in Mobile Gaming

PopCap: Takeover by EA imminent?

I have been away for a couple of days celebrating the Swedish “Midsommar” so please excuse that I am taking up a piece of news from last Thursday.

A rather big deal is about to happen in the mobile gaming world which further emphasizes the rapid pace of consolidation and growth in this sector. Rumor has it that gaming giant Electronic Arts (EA) is in talks to acquire PopCap Games in a deal worth more than $1 billion. The TechCrunch blog cited unnamed sources as saying the two companies are in “late-stage” discussions over a deal; representatives for EA and PopCap could not be immediately reached for comment. If true, it would be EA’s largest acquisition to date, according to data from FactSet Research. PopCap is a maker of popular mobile and casual games such as “Plants vs. Zombies,” “Bejeweled” and “Peggle.” EA has made several acquisitions in this space over the past two years, including its purchase of social game maker Playfish in 2009 for around $400 million, as well as the acquisition of Chillingo late last year and Firemint, which makes the popular “Flight Control” game, in May. The other name that has been attached to the deal is Zynga, the undisputed rulers of the social and Facebook gaming sector. The purchase would sense for Zynga; it would give them a ready made way of entering the console, computer, and mobile markets outside of their games which tend to be tied to services such as Facebook.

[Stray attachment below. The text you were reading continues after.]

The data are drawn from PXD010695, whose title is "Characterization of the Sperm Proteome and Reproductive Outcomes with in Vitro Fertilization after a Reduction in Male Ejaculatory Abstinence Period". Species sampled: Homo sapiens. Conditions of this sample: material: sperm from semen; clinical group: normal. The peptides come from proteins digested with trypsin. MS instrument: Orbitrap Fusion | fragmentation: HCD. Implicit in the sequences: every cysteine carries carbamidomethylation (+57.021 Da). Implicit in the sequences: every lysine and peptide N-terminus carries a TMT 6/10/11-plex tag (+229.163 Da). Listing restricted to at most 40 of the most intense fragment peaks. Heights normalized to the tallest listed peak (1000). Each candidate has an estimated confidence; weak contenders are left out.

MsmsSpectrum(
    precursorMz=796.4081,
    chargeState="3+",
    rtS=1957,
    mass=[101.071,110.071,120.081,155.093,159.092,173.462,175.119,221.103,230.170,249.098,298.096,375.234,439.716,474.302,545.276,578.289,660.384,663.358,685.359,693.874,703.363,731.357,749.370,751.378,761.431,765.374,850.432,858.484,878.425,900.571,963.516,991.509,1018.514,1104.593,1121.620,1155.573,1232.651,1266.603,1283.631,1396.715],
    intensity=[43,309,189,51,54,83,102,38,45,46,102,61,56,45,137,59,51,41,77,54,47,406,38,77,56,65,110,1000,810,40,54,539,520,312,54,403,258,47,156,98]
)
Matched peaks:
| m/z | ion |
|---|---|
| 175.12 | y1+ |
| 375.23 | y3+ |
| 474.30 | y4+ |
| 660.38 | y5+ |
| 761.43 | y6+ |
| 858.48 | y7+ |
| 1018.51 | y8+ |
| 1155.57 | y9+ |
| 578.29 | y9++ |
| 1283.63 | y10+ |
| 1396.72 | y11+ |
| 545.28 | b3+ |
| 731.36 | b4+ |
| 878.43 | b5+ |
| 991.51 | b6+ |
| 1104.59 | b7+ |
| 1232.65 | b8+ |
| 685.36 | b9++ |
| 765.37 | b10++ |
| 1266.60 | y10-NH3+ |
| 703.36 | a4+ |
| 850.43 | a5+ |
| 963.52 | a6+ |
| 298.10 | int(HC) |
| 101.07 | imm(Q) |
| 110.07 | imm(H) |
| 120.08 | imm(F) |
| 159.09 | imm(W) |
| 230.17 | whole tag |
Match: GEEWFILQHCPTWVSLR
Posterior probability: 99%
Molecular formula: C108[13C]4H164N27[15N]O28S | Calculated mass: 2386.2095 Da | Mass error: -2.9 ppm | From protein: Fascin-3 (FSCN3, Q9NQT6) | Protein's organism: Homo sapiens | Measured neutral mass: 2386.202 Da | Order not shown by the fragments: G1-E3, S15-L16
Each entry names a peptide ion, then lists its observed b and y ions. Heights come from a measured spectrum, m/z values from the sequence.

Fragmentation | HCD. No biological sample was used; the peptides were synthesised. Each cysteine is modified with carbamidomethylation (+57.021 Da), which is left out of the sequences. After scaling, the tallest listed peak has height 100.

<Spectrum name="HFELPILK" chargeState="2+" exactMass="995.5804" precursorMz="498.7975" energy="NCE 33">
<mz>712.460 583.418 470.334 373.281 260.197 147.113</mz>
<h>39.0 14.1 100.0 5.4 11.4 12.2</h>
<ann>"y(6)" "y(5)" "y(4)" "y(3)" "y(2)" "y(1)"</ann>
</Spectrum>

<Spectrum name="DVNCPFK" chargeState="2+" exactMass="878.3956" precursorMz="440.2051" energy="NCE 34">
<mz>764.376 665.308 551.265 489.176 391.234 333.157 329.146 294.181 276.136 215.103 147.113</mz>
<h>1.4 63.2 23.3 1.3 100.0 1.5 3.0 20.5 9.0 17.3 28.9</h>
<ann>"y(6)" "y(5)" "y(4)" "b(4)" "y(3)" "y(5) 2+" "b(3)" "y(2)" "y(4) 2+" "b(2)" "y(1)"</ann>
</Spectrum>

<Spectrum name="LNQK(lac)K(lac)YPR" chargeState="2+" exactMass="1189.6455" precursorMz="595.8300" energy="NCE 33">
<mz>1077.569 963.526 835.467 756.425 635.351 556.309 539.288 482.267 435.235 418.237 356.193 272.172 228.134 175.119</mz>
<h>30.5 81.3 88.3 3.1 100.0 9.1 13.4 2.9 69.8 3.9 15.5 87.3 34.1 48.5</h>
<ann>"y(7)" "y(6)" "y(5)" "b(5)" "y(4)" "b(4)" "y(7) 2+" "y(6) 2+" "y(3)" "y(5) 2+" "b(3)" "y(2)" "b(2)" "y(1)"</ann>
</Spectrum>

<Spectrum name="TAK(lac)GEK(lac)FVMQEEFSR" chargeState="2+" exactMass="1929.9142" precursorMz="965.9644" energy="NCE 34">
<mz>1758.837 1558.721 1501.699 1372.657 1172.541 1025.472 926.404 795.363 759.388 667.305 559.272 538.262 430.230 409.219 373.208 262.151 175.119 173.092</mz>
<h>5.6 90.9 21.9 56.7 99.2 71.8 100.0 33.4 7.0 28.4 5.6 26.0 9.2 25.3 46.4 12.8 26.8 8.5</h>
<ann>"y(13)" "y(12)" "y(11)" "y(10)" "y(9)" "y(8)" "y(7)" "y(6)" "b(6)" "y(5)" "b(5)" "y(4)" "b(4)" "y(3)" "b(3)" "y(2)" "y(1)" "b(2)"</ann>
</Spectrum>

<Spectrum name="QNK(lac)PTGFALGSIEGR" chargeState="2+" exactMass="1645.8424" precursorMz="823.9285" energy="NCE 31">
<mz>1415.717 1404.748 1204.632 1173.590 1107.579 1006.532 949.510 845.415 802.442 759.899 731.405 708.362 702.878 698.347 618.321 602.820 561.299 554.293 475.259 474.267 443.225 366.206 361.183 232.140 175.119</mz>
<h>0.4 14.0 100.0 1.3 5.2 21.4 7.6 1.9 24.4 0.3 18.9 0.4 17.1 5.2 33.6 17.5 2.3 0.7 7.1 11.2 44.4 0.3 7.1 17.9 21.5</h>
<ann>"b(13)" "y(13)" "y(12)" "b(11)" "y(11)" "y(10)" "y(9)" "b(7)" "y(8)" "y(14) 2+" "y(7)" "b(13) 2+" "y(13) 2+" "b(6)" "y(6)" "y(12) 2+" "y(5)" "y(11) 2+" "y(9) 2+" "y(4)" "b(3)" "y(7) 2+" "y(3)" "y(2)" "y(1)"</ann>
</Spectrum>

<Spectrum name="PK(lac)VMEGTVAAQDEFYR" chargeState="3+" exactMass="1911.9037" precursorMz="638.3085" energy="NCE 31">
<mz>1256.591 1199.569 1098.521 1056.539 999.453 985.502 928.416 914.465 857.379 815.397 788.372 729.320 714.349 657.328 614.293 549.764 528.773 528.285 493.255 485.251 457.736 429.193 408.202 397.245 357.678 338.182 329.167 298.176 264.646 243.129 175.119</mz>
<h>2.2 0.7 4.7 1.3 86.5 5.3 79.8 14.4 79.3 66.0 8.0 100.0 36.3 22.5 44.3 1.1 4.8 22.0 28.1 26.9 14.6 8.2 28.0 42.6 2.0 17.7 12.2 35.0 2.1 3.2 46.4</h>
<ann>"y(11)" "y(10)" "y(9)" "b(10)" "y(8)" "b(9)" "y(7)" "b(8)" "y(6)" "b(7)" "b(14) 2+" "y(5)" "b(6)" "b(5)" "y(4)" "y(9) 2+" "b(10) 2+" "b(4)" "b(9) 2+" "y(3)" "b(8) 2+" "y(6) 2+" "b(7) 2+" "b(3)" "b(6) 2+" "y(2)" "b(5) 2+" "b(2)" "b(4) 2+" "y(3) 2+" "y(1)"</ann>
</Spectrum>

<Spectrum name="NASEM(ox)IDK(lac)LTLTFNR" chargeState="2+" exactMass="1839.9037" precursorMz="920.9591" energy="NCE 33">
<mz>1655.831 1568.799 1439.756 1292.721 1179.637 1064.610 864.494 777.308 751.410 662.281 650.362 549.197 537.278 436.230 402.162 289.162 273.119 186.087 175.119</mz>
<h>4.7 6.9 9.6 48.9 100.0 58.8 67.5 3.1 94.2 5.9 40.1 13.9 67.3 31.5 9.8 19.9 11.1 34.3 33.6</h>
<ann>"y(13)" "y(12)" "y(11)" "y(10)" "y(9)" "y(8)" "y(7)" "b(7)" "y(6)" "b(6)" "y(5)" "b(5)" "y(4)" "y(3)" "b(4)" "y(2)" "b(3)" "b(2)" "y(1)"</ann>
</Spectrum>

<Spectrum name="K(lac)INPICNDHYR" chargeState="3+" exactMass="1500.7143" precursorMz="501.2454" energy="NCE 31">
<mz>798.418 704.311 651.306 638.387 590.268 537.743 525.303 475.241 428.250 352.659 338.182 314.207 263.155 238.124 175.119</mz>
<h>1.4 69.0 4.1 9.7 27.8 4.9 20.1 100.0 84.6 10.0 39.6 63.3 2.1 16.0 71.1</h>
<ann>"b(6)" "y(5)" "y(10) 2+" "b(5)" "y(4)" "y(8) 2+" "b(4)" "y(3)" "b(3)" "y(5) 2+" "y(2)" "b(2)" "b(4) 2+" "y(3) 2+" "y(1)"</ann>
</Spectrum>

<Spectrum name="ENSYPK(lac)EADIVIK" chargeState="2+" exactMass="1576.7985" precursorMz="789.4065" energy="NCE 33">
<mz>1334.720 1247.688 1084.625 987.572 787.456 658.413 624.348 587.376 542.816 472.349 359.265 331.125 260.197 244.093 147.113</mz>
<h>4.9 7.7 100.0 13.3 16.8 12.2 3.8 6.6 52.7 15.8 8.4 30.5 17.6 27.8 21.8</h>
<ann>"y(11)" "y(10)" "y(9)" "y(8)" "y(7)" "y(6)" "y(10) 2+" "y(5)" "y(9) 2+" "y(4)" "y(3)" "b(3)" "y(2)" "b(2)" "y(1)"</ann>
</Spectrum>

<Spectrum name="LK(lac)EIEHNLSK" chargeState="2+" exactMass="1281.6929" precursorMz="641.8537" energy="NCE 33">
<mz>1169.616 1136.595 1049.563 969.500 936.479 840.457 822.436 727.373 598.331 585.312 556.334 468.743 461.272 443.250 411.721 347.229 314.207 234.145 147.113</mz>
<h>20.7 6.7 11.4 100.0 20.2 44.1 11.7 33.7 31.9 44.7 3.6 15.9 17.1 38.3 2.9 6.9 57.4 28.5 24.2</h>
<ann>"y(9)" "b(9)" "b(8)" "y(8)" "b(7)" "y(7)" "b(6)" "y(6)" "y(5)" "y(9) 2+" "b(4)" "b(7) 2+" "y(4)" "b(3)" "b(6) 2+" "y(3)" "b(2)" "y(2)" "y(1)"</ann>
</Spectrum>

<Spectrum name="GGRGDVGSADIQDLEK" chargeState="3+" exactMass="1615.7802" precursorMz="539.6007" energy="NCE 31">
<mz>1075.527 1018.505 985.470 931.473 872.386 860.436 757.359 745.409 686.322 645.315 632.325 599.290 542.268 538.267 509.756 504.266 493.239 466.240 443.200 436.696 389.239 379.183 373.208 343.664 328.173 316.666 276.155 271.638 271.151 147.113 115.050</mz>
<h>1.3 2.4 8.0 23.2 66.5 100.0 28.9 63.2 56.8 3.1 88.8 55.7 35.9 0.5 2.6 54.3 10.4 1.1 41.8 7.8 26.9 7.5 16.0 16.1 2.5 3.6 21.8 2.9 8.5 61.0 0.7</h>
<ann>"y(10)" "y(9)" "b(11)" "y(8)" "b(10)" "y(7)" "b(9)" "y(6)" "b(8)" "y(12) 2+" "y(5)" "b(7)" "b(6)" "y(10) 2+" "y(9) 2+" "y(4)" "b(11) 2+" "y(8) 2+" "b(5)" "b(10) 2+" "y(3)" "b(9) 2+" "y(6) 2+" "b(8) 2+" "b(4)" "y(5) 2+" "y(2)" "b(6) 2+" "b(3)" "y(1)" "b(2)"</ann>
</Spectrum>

With a $1 billion price tag the deal values PopCap at a EV/Sales multiple as high as 10x (with PopCap’s revenue estimated at about $100 – $150 million according to several sources). The valuation shows the growth potential that the industry leaders are seeing in this segment. My favourite stock pick, G5 Entertainment, currently trades at a EV/Sales multiple of closer to 3x (based on a rather conservatione sales forecast of SEK 45m for 2011) . I would not be surprised if sooner or later one of the bigger software companies will put a bid for G5 Entertainment if the low valuation continues to persist.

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